Tuesday, July 26, 2016

Has Trump Reached His Peak?

The husband and I attended a Clinton-Kaine event tonight - something I suspect that we will be doing much more of between now and November (along with making campaign contributions).   I hope others will step up their efforts and contributions to make sure that Donald Trump is NEVER elected to the presidency.  A piece in Vanity Fair questions whether or not Donald Trump has perhaps reached his peak of support.  Much depends on how the balance of the Democratic Convention plays out and how effective the Clinton-Kaine is in getting its message out.  Here are article highlights:
If the Republican National Convention was characterized by order on the streets and disorder on the floor, perhaps the Democratic National Convention will be characterized by order on the floor and disorder in the streets. It’s a tidy notion, at least, and there is discontent. Americans on the left have been angered by a trove of hacked e-mails showing that the Democratic National Committee was biased toward Hillary Clinton, a revelation as shocking to the world as that of Liberace’s secret attraction to men. They have also been disappointed to see Clinton pick as her running mate Virginia senator Tim Kaine . . .
Meanwhile, Donald Trump has had a surprisingly good few days. In the wake of last week’s Republican convention, Trump’s numbers have experienced a bounce, something Trump needed in order to stay in the game, even if, with further speculation about Ted Cruz’s dad, he seems determined to drive them back down.
So, according to at least one poll, Trump leads. The question next becomes how much it means. Is this a blip, a brief moment of low-point Clinton and peak Trump, or is it something more enduring?
While I still think that Hillary Clinton ultimately wins this election, Trump does have a respectable chance for reasons I’ve given and still affirm.
Whether this is Trump’s high point or not depends a lot on how well this week goes for Clinton. Picking Kaine was a good start, despite the complaints. Kaine and Clinton respect one another; they’re in sync politically; and Kaine doesn’t overshadow Clinton or look like a gimmick. Keeping the week on the right track will depend most on three other things, all of them obvious, but still worth considering:
1. How persuasively Bernie Sanders appeals to his supporters to settle for Hillary.Bernie Sanders has already endorsed Clinton, and it went all right. But he’ll have to grit his teeth and do it again Monday and do it even more enthusiastically.  . . . . He’ll have to suggest that he’s very much at peace with Hillary. It will hurt. But only a thoroughly convincing performance has any chance of draining the energy and quelling the rage of die-hard anti-Hillary Bernie supporters.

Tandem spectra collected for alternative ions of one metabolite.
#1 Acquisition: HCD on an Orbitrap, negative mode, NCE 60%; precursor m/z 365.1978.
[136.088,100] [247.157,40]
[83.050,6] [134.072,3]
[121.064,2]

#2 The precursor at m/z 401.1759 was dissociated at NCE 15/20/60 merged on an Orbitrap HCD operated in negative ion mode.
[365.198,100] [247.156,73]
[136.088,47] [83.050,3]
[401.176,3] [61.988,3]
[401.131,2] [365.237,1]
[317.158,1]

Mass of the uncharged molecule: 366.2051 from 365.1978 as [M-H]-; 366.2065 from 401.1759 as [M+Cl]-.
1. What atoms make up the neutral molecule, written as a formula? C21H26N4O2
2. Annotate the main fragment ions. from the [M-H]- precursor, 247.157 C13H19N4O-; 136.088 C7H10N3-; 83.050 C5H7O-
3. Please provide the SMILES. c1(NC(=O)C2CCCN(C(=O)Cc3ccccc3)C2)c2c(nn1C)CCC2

2. How peacefully dissenters go about their demonstrations.This is related to point one. Everyone who is fanatical about Sanders will listen to what he has to say, and if he does his job well they will simmer down for the rest of this week. Nevertheless, the left is energized at the moment, and many of its activists have causes that they intend to promote, regardless of Bernie’s status.
If people—even just a few hundred—are determined to get violent or unruly, then they can create a lot of trouble and there isn’t much that the police can do to prevent it. Such behavior would help Trump and hurt Clinton, but there’s not much Hillary can do to influence whether it happens. Democrats will just have to keep their fingers crossed.
3. How effectively Clinton addresses voter discontent.
Obama ran a great campaign in 2008, one that emphasized both the failings and staleness of Republicans and the youthfulness and vigor of Obama’s Democrats. What Obama doesn’t recognize, however, is that some of the same messages can now be directed at him. When Trump stresses that things are bad and Obama replies that they’re not, Obama looks out of touch, even if the facts he cites are correct. Clinton, therefore, must find a way to align herself with Obama yet also address the concerns raised by Trump. 
On the first two points, so far things are going well as exemplified by Bernie Sanders' call for Hillary Clinton's nomination by acclamation - some thing I was lucky enough to witness.  The big issue, therefore, will be how well Hillary does in convincing would be Trump supporters that she, not Trump, will better address their disaffection.  Granted,  nothing will change the minds of the Hillary hating Christofascists and white supremacists.  Others, however, can potentially be convinced to see Trup for what he is: a lying con-artist who cares nothing about anyone other than himself. 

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